Best Practices for Flipping the College Classroom
Date Reviewed: May 13, 2016
I have a confession to make: I have flipped my courses and agree with Waldrop and Bowdon that using lecture classes as a control in future experiments is probably unethical.
On one hand, lectures are ethically questionable. On the other, lectures are essential. So much depends on the details. Personal style, class size, topic du jour, student readiness to explore topics, and so forth. A lecture is necessary in order to deliver particular skills and concepts.
In the flipped learning model, educators are more important than ever and teaching can be even more demanding. This is where Best Practices for Flipping the College Classroom speaks to instructors in higher education. The editors have gathered strategies “across a broad spectrum of academic disciplines, physical environments, and student populations…. [in the] hope that this book will inspire further research in other disciplines” (12).
Chapters are case studies, with each course described in terms of format, enrollment, instructor’s strategies, and research methods. Each chapter ends with practical suggestions. The disciplines include chemistry and calculus (chapters 2, 3), nursing and psychology (chapters 4, 6), history and economics (chapters 5, 8). A marketing course is covered in chapter 7 and a creativity class in chapter 9. The case studies are bookended by a helpful Introduction, “Joining the Flipped Classroom Conversation” (chapter 1), and two closing chapters: “Student Practices and Perceptions” (chapter 10) and “Conclusion: Reflecting on the Flipping Experience” (chapter 11).
Katherine Sauer’s description of her work in her microeconomics classroom (chapter 8) is of particular interest. What she does in her discipline informs and echoes much of what I do as a professor of religious studies. Her fundamental question is simply this: “In order to help my students learn, what is the best use of my face-to-face time with them?” (112).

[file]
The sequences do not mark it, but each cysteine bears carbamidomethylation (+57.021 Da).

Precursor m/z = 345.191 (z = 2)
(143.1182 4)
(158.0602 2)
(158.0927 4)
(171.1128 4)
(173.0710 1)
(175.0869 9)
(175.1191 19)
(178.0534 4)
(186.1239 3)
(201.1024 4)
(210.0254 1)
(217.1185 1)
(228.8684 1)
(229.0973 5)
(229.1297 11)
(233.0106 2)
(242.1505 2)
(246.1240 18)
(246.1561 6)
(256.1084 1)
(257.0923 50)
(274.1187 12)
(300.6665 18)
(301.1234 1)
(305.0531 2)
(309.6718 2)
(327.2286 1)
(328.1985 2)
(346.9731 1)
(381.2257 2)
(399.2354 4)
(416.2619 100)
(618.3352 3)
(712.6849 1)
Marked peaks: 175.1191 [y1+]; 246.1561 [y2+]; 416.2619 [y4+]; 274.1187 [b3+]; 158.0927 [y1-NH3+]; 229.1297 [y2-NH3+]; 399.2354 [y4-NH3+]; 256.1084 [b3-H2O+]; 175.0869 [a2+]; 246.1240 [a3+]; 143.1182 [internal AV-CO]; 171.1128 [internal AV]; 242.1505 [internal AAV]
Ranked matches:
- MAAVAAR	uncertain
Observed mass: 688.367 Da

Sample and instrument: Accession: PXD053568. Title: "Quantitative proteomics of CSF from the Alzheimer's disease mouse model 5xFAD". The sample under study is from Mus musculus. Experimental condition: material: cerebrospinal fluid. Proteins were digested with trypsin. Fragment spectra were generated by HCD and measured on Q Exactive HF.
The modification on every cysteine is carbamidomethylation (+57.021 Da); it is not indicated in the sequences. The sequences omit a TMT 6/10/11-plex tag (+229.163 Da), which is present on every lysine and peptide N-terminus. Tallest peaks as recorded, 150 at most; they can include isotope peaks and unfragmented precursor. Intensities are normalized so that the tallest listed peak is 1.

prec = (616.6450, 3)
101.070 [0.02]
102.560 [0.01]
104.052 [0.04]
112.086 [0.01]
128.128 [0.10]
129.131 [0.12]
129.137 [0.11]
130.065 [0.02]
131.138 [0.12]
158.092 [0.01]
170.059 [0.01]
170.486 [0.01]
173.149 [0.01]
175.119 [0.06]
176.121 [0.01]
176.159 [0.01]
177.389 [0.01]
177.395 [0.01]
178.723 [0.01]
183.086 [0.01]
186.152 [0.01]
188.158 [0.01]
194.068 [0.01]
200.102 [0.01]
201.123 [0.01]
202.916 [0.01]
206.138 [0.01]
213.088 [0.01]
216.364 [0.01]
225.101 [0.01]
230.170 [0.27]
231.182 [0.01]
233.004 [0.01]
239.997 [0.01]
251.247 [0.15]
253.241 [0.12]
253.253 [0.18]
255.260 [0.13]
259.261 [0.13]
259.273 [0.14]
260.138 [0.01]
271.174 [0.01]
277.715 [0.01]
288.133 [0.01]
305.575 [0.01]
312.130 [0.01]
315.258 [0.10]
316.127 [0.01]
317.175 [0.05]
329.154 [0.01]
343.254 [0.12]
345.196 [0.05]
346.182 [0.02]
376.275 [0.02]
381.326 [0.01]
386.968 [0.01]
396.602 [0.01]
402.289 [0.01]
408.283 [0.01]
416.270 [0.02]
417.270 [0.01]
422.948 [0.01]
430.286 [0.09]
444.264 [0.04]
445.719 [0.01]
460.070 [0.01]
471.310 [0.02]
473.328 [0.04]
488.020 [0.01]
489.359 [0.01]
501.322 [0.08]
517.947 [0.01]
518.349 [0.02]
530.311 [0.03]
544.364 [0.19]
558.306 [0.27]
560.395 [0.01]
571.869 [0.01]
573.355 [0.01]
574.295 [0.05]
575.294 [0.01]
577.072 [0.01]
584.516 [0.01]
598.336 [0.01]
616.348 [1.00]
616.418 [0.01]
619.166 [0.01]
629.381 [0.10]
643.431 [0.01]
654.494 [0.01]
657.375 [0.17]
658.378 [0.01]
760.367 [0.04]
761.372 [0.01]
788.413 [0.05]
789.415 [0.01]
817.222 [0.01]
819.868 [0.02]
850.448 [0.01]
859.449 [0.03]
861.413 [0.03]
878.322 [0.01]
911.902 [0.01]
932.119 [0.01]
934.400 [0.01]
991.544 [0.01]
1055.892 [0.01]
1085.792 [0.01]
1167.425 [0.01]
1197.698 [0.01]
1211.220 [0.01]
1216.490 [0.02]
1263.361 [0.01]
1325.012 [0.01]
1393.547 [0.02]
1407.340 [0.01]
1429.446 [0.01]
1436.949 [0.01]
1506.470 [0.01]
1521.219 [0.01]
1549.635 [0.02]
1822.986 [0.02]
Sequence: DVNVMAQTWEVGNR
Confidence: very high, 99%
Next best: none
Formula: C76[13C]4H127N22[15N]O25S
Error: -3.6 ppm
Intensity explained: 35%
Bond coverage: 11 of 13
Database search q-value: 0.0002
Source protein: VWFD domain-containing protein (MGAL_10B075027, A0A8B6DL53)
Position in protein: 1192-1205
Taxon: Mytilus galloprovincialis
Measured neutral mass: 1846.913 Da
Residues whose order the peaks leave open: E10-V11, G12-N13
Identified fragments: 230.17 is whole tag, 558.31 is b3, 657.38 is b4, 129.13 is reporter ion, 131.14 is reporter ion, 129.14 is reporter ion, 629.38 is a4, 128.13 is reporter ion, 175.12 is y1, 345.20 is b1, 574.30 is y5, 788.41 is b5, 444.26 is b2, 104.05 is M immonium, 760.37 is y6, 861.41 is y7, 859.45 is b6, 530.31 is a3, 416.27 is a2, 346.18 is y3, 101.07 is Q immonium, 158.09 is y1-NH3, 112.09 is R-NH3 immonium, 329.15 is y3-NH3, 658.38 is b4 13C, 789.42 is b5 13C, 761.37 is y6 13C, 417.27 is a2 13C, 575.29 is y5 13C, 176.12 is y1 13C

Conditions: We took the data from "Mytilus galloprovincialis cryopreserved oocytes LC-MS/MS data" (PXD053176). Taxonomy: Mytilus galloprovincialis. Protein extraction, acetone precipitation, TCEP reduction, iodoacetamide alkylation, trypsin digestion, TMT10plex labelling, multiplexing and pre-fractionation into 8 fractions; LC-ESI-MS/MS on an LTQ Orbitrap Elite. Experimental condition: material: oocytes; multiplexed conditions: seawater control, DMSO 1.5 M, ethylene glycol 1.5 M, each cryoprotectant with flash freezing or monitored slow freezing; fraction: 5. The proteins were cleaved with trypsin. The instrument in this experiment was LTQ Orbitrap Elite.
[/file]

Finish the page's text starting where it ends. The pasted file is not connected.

Sauer provides a worksheet to help instructors identify course learning outcomes, intermediate objectives, key terms, and ideas. She also notes the importance of reading guides and careful development of “pre-class materials” (homework assignments in its many forms, from readings to videos to screencasts). Students come to class prepared for work. It is her contention that prepared students are incentivized; students use their completed reading guides (notes!) for success with short quizzes at the very beginning of class. While she does not explicitly reference Bloom’s Taxonomy, she pushes lower levels of the taxonomy (such as quiz content) outside the classroom. She uses class time for activity that is identified by upper levels of the taxonomy: application, analysis, evaluation, and creation. The result is that more material gets covered. Students spend more time outside of class with the material, students arrive prepared, and the class as a whole is ready for work. The classroom becomes a lab (my word, not hers) for active learning through critical thinking, collaboration, and reflection. Students are “primed,” instruction is spontaneous and relevant, and instructors think on their feet.
The conclusion (chapter 11) provides the authors’ perspectives on key issues: (1) motivations for flipping, (2) favorite techniques and strategies, (3) motivating students to prepare for class, (4) benefits, challenges, and rewards, and (5) types of support needed. The editors wrap up with final words of advice (151-154). This could serve as both a helpful reference and “go to” guide for flipping a classroom. They write, “prepare to be impressed with what your students produce” (154). Flipping a classroom is not for the faint of heart, but it will enliven your teaching and put you in good company.